As expected, the House took the opposite stance to tax cuts as the Senate and passed legislation Wednesday that would extend all of the Bush tax cuts for everyone for one year.
The House rejected the Senate’s vote on July 26 to extend the Bush tax cuts for only those families earning less than $250,000 a year, which President Obama had asked Congress to do.
Senate Majority Leader Harry Reid, D-Nev., issued a statement the same day the House voted on its bill, H.R. 8, which passed 256-171. “For nearly two years, the Republican-led House has ignored the will of the American people by accomplishing virtually nothing of bipartisan substance,” Reid said, urging House Republicans “to show Americans that you are still capable of accomplishing something of utility by passing the only bill to avoid the fiscal cliff for middle-class families that has a chance of being signed into law: the Senate’s middle-class tax cut.” Reid noted that the bill the House passed Wednesday had “already been rejected by the Senate on a bipartisan basis.”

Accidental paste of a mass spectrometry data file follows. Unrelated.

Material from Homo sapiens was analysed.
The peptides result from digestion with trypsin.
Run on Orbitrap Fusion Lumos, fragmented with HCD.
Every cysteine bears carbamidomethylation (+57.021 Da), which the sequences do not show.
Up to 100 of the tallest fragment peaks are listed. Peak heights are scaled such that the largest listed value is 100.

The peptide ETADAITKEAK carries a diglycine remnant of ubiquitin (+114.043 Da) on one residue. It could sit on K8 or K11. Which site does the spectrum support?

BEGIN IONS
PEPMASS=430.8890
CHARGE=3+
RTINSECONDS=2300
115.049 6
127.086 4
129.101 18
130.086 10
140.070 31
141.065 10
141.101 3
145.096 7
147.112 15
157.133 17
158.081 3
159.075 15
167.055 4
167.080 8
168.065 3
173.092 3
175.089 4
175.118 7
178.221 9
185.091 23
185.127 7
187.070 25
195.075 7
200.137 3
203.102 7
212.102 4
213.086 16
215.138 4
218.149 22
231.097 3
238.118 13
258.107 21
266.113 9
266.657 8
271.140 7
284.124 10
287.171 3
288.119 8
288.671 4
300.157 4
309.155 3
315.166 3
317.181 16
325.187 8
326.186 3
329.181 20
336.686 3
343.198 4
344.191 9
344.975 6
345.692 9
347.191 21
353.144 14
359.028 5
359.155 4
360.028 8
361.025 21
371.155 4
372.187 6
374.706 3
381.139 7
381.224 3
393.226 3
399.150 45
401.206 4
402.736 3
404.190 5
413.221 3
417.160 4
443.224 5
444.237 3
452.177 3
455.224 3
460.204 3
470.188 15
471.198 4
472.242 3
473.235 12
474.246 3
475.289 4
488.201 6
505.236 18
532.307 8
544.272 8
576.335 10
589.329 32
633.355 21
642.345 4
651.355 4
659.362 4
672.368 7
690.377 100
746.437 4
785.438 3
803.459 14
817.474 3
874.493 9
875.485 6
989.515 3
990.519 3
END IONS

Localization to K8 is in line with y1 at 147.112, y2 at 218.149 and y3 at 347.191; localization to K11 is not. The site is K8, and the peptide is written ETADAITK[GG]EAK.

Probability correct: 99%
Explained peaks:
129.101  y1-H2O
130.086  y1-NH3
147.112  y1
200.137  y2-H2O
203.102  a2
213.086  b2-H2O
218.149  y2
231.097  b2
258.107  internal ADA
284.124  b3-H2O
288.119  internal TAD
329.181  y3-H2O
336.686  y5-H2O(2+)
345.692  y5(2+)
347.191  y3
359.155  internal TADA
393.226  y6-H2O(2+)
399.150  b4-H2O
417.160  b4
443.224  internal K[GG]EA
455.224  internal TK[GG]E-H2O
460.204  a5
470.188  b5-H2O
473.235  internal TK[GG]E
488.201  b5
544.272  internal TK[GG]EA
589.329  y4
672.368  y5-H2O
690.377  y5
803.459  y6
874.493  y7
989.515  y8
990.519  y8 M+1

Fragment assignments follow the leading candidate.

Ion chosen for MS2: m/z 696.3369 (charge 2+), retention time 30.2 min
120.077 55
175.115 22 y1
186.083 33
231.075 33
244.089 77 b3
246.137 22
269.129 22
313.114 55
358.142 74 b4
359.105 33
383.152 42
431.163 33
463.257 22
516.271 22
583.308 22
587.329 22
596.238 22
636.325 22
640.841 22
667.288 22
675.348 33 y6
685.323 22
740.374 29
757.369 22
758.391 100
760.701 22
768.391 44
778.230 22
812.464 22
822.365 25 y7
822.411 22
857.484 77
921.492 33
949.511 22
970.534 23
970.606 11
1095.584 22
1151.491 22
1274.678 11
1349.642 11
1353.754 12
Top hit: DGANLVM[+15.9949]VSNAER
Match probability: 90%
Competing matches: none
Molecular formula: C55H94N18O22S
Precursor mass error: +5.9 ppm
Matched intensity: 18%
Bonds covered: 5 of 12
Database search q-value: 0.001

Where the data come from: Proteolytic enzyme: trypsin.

Meanwhile, on Thursday, the Senate Finance Committee passed the Family and Business Tax Cut Certainty Act of 2012, bipartisan legislation to extend tax cuts that have expired or will expire at the end of this year for American families and businesses. The committee approved the bipartisan bill by a vote of 19-5.
The legislation includes tax cuts for small businesses, working families, research and development and renewable energy.
In passing the bill, Senate Finance Committee Chairman Max Baucus, D-Mont., said the legislation “gives certainty to and critical support for working families and businesses across the country and prevents middle-class families from being hit by the Alternative Minimum Tax (AMT) for two years.”